Animals have played a crucial role in allowing scientists to learn more about the biology of human beings. Research on animals such as mice has helped develop new treatments and medicines for various diseases. Let’s talk about some of the ways animal testing has helped the human race.
Studying animal models has greatly advanced the knowledge regarding human health. Vaccines, antibiotics, organ transplants, and HIV treatments were all developed by conducting animal experiments. The use of animal models guarantees the effectiveness of new treatments. These tests can help identify the risks of drugs on humans.
The use of animals in laboratories is legal and an integral part of scientific research. The removal of animals from labs would mean testing new drugs on human beings. This would require willing volunteers, willing to put their lives at unknown risks that could potentially be fatal.
Animal testing and research have benefitted the human race in numerous ways. This is undoubtedly true. Some diseases are common to people as well as animals. We share a lot of our biological and physiological characteristics with animals. Hence, through animal research, treatments, and therapies have been developed that benefit humans and animals alike.
Proven Ways Animal Testing Has Helped Humans
Edward Jenner, in 1796 developed a vaccine using material from a cowpox sore. They then injected this vaccine into a young boy, but the boy remained smallpox-free even after they exposed him to the smallpox virus several times. Jenner and a few other doctors then distributed the vaccine. It took over 200 years for smallpox to be completely eradicated from the world, but without animal research, smallpox would have still been affecting and killing thousands of people worldwide.
Monkey models have been an essential element in developing treatments for AIDs/HIV. The antiretroviral originated in 1986 after experiments were conducted on monkeys and mice. The constant research and testing on animals have made it possible for scientists to develop a vaccine that will be safe and offers hopes of finding a full cure for AIDs/HIV. The vaccine boosts patients’ immune systems, allowing them to live a long and healthy life.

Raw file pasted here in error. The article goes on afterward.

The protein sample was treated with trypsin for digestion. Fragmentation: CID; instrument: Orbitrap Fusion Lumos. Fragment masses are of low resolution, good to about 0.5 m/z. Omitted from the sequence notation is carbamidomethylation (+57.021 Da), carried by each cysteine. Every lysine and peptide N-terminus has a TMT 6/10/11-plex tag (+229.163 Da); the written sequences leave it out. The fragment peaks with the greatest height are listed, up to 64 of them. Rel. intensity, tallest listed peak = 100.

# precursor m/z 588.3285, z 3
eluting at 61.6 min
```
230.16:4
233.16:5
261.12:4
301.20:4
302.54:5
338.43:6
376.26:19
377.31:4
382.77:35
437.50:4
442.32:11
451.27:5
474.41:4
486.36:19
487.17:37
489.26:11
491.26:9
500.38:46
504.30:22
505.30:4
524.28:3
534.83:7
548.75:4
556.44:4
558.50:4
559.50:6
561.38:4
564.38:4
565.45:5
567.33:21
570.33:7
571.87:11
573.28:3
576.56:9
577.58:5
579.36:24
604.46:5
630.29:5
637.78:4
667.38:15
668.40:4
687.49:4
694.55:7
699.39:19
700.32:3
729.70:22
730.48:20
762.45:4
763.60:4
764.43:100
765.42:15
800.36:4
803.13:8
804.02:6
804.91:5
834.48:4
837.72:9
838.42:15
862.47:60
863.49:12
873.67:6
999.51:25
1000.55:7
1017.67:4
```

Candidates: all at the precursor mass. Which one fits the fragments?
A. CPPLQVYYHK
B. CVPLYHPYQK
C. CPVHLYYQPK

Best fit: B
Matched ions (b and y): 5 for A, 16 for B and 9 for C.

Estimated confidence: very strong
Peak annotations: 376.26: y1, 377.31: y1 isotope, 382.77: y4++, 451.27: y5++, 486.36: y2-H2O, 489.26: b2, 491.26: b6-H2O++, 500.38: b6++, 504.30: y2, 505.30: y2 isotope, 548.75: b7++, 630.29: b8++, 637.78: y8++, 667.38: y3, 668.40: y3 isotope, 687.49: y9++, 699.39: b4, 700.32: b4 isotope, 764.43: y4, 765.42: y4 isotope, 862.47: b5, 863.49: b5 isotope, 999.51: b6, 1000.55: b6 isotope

Rabbits, mice, and dogs have been instrumental in the advancement of surgical techniques and anti-rejection drugs, which in turn has helped in the transplants of organs in human beings. Dogs have been at the forefront of heart and kidney transplant research. The Nobel Prize recipient Joseph E. Murray recognized the importance of dogs and ‘the father of modern transplant’ Thomas R. Starzl. As the research, the testing, and the experiments continue, many human lives have been saved thanks to our loyal friends.
Animals that have contributed to the research on flu and its treatments include guinea pigs, mice, and ferrets. In order to reduce the impact of the disease and to also stop its outbreak, the United States distributes almost 150 million doses of the influenza vaccine. An estimated 500,000 people die of influenza worldwide. Research is ongoing to develop a vaccine for influenza which would provide lifelong immunity to the disease.
The Bottom Line on Animal Testing
Without research on primates, the world would not have been able to combat diseases like diabetes, cystic fibrosis, epilepsy, Alzheimer’s, Malaria, Leukemia, and many more. Even though some people consider it unethical and immoral to use animals in such a way, we cannot deny that animal testing has immensely benefitted the human race. As for what becomes of animal testing in the future, we’ll have to wait and see. Hopefully better alternatives come to fruition in which both animals and humans are safe.